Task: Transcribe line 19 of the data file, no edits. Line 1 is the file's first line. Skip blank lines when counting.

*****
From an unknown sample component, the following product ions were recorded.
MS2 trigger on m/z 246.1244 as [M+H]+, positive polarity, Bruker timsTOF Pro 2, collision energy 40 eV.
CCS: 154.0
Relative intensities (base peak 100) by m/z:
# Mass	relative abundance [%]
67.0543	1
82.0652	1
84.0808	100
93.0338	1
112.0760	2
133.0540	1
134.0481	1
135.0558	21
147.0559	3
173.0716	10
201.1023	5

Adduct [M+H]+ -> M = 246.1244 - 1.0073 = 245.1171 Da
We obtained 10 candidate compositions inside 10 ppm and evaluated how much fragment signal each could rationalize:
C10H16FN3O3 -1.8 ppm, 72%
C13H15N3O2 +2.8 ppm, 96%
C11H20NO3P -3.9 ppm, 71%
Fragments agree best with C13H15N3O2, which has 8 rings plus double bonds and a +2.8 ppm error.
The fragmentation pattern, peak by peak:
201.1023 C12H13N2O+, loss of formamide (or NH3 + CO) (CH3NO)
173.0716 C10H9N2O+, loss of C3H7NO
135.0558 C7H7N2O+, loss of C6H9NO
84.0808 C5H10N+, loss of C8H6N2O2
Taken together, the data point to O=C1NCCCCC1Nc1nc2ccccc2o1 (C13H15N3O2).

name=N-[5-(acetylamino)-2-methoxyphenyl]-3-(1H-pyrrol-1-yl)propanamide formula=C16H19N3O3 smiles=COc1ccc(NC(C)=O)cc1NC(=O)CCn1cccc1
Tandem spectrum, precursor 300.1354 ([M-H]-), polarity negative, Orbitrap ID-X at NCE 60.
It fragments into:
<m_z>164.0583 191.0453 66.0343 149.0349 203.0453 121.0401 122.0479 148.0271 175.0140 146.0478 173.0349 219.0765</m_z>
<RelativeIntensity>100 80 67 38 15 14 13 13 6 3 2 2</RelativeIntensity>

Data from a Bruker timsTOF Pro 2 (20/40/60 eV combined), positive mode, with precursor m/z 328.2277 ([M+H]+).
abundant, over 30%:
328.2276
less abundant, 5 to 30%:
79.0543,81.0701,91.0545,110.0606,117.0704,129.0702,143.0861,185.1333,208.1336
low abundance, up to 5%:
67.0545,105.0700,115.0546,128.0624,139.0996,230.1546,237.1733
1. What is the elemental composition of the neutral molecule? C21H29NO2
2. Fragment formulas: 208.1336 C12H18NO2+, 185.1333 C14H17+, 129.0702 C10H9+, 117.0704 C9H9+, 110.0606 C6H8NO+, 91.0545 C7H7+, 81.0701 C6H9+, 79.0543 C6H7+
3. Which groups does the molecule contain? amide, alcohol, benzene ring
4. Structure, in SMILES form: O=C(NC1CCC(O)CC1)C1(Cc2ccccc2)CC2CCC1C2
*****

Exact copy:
C10H16FN3O3 -1.8 ppm, 72%